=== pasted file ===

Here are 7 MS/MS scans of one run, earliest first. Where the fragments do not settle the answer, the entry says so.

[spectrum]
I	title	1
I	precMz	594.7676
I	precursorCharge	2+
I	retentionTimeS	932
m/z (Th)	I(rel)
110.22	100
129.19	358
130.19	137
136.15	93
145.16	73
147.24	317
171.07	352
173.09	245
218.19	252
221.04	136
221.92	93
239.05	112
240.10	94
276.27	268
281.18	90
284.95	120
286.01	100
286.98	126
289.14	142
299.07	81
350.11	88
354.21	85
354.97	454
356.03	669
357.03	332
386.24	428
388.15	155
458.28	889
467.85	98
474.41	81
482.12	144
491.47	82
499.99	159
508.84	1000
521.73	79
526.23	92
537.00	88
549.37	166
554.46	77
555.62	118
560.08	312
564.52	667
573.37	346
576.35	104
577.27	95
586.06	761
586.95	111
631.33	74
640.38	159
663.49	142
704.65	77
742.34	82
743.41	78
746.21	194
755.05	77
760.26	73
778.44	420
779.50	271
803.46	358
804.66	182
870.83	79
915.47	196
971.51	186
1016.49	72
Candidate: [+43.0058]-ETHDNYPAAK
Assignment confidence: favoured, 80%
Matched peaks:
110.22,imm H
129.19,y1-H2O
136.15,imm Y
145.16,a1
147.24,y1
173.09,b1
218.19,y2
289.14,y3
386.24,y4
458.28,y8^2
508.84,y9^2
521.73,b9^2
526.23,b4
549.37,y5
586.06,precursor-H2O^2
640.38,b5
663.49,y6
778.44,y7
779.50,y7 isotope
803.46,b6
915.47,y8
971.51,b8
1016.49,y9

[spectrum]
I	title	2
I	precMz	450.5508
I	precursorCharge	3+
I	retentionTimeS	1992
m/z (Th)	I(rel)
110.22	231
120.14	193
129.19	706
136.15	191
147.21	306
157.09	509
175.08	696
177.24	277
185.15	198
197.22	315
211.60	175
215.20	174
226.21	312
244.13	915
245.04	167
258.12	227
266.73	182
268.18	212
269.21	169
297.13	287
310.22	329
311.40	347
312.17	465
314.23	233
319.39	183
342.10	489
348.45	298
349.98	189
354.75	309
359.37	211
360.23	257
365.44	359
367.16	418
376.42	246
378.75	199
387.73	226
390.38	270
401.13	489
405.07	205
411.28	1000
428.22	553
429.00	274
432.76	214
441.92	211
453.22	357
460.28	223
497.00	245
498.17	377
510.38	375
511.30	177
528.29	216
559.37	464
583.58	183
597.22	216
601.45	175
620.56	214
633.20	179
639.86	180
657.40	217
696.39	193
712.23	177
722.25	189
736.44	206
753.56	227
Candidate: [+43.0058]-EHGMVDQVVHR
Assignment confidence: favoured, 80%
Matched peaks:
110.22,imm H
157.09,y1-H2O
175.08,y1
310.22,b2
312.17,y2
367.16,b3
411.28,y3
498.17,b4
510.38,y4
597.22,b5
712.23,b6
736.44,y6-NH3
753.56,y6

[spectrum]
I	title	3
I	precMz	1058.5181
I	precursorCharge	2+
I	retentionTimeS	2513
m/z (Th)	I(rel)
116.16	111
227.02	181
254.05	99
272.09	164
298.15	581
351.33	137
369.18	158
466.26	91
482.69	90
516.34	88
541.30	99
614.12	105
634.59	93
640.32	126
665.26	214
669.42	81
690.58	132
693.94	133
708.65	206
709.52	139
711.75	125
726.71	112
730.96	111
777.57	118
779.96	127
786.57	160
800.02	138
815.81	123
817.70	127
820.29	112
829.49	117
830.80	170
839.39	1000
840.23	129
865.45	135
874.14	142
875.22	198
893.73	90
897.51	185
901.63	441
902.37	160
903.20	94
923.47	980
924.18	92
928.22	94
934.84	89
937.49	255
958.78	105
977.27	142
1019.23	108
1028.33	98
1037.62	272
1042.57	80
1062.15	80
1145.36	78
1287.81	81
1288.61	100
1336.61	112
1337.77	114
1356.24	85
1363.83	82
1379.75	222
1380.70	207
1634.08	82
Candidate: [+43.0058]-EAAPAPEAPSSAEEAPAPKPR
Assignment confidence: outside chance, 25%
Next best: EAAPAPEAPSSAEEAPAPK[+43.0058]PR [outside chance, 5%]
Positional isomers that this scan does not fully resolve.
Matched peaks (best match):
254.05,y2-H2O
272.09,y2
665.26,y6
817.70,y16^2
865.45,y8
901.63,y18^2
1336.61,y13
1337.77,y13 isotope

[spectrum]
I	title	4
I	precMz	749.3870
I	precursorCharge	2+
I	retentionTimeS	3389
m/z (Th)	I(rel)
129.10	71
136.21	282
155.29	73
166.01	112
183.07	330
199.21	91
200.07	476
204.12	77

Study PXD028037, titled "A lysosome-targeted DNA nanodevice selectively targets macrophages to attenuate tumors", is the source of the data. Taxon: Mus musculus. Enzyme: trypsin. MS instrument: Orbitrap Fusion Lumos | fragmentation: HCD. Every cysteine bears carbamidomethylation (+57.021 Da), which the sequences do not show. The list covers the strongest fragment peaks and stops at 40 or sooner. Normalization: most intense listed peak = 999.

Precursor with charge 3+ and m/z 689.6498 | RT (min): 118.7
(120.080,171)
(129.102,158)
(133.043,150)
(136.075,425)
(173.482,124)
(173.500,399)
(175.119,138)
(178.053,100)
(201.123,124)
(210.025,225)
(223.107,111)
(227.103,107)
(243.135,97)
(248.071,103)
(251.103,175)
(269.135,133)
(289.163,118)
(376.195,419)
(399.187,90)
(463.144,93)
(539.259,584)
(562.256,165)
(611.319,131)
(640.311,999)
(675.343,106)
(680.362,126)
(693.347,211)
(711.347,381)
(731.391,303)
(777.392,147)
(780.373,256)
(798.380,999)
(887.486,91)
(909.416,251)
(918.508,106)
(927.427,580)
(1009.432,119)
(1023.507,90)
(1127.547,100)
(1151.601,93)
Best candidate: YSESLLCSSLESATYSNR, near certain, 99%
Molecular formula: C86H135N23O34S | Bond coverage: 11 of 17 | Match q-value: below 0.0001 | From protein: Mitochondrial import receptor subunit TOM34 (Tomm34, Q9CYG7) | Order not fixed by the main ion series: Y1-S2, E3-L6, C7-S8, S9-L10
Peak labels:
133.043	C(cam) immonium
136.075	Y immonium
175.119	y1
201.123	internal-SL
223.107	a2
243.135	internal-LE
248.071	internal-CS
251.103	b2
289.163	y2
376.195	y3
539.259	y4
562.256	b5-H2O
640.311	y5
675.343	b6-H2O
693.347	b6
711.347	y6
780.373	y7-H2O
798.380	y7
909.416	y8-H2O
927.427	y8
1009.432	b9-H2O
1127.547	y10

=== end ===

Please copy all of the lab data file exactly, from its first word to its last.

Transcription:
Here are 7 MS/MS scans of one run, earliest first. Where the fragments do not settle the answer, the entry says so.

[spectrum]
I	title	1
I	precMz	594.7676
I	precursorCharge	2+
I	retentionTimeS	932
m/z (Th)	I(rel)
110.22	100
129.19	358
130.19	137
136.15	93
145.16	73
147.24	317
171.07	352
173.09	245
218.19	252
221.04	136
221.92	93
239.05	112
240.10	94
276.27	268
281.18	90
284.95	120
286.01	100
286.98	126
289.14	142
299.07	81
350.11	88
354.21	85
354.97	454
356.03	669
357.03	332
386.24	428
388.15	155
458.28	889
467.85	98
474.41	81
482.12	144
491.47	82
499.99	159
508.84	1000
521.73	79
526.23	92
537.00	88
549.37	166
554.46	77
555.62	118
560.08	312
564.52	667
573.37	346
576.35	104
577.27	95
586.06	761
586.95	111
631.33	74
640.38	159
663.49	142
704.65	77
742.34	82
743.41	78
746.21	194
755.05	77
760.26	73
778.44	420
779.50	271
803.46	358
804.66	182
870.83	79
915.47	196
971.51	186
1016.49	72
Candidate: [+43.0058]-ETHDNYPAAK
Assignment confidence: favoured, 80%
Matched peaks:
110.22,imm H
129.19,y1-H2O
136.15,imm Y
145.16,a1
147.24,y1
173.09,b1
218.19,y2
289.14,y3
386.24,y4
458.28,y8^2
508.84,y9^2
521.73,b9^2
526.23,b4
549.37,y5
586.06,precursor-H2O^2
640.38,b5
663.49,y6
778.44,y7
779.50,y7 isotope
803.46,b6
915.47,y8
971.51,b8
1016.49,y9

[spectrum]
I	title	2
I	precMz	450.5508
I	precursorCharge	3+
I	retentionTimeS	1992
m/z (Th)	I(rel)
110.22	231
120.14	193
129.19	706
136.15	191
147.21	306
157.09	509
175.08	696
177.24	277
185.15	198
197.22	315
211.60	175
215.20	174
226.21	312
244.13	915
245.04	167
258.12	227
266.73	182
268.18	212
269.21	169
297.13	287
310.22	329
311.40	347
312.17	465
314.23	233
319.39	183
342.10	489
348.45	298
349.98	189
354.75	309
359.37	211
360.23	257
365.44	359
367.16	418
376.42	246
378.75	199
387.73	226
390.38	270
401.13	489
405.07	205
411.28	1000
428.22	553
429.00	274
432.76	214
441.92	211
453.22	357
460.28	223
497.00	245
498.17	377
510.38	375
511.30	177
528.29	216
559.37	464
583.58	183
597.22	216
601.45	175
620.56	214
633.20	179
639.86	180
657.40	217
696.39	193
712.23	177
722.25	189
736.44	206
753.56	227
Candidate: [+43.0058]-EHGMVDQVVHR
Assignment confidence: favoured, 80%
Matched peaks:
110.22,imm H
157.09,y1-H2O
175.08,y1
310.22,b2
312.17,y2
367.16,b3
411.28,y3
498.17,b4
510.38,y4
597.22,b5
712.23,b6
736.44,y6-NH3
753.56,y6

[spectrum]
I	title	3
I	precMz	1058.5181
I	precursorCharge	2+
I	retentionTimeS	2513
m/z (Th)	I(rel)
116.16	111
227.02	181
254.05	99
272.09	164
298.15	581
351.33	137
369.18	158
466.26	91
482.69	90
516.34	88
541.30	99
614.12	105
634.59	93
640.32	126
665.26	214
669.42	81
690.58	132
693.94	133
708.65	206
709.52	139
711.75	125
726.71	112
730.96	111
777.57	118
779.96	127
786.57	160
800.02	138
815.81	123
817.70	127
820.29	112
829.49	117
830.80	170
839.39	1000
840.23	129
865.45	135
874.14	142
875.22	198
893.73	90
897.51	185
901.63	441
902.37	160
903.20	94
923.47	980
924.18	92
928.22	94
934.84	89
937.49	255
958.78	105
977.27	142
1019.23	108
1028.33	98
1037.62	272
1042.57	80
1062.15	80
1145.36	78
1287.81	81
1288.61	100
1336.61	112
1337.77	114
1356.24	85
1363.83	82
1379.75	222
1380.70	207
1634.08	82
Candidate: [+43.0058]-EAAPAPEAPSSAEEAPAPKPR
Assignment confidence: outside chance, 25%
Next best: EAAPAPEAPSSAEEAPAPK[+43.0058]PR [outside chance, 5%]
Positional isomers that this scan does not fully resolve.
Matched peaks (best match):
254.05,y2-H2O
272.09,y2
665.26,y6
817.70,y16^2
865.45,y8
901.63,y18^2
1336.61,y13
1337.77,y13 isotope

[spectrum]
I	title	4
I	precMz	749.3870
I	precursorCharge	2+
I	retentionTimeS	3389
m/z (Th)	I(rel)
129.10	71
136.21	282
155.29	73
166.01	112
183.07	330
199.21	91
200.07	476
204.12	77

Study PXD028037, titled "A lysosome-targeted DNA nanodevice selectively targets macrophages to attenuate tumors", is the source of the data. Taxon: Mus musculus. Enzyme: trypsin. MS instrument: Orbitrap Fusion Lumos | fragmentation: HCD. Every cysteine bears carbamidomethylation (+57.021 Da), which the sequences do not show. The list covers the strongest fragment peaks and stops at 40 or sooner. Normalization: most intense listed peak = 999.

Precursor with charge 3+ and m/z 689.6498 | RT (min): 118.7
(120.080,171)
(129.102,158)
(133.043,150)
(136.075,425)
(173.482,124)
(173.500,399)
(175.119,138)
(178.053,100)
(201.123,124)
(210.025,225)
(223.107,111)
(227.103,107)
(243.135,97)
(248.071,103)
(251.103,175)
(269.135,133)
(289.163,118)
(376.195,419)
(399.187,90)
(463.144,93)
(539.259,584)
(562.256,165)
(611.319,131)
(640.311,999)
(675.343,106)
(680.362,126)
(693.347,211)
(711.347,381)
(731.391,303)
(777.392,147)
(780.373,256)
(798.380,999)
(887.486,91)
(909.416,251)
(918.508,106)
(927.427,580)
(1009.432,119)
(1023.507,90)
(1127.547,100)
(1151.601,93)
Best candidate: YSESLLCSSLESATYSNR, near certain, 99%
Molecular formula: C86H135N23O34S | Bond coverage: 11 of 17 | Match q-value: below 0.0001 | From protein: Mitochondrial import receptor subunit TOM34 (Tomm34, Q9CYG7) | Order not fixed by the main ion series: Y1-S2, E3-L6, C7-S8, S9-L10
Peak labels:
133.043	C(cam) immonium
136.075	Y immonium
175.119	y1
201.123	internal-SL
223.107	a2
243.135	internal-LE
248.071	internal-CS
251.103	b2
289.163	y2
376.195	y3
539.259	y4
562.256	b5-H2O
640.311	y5
675.343	b6-H2O
693.347	b6
711.347	y6
780.373	y7-H2O
798.380	y7
909.416	y8-H2O
927.427	y8
1009.432	b9-H2O
1127.547	y10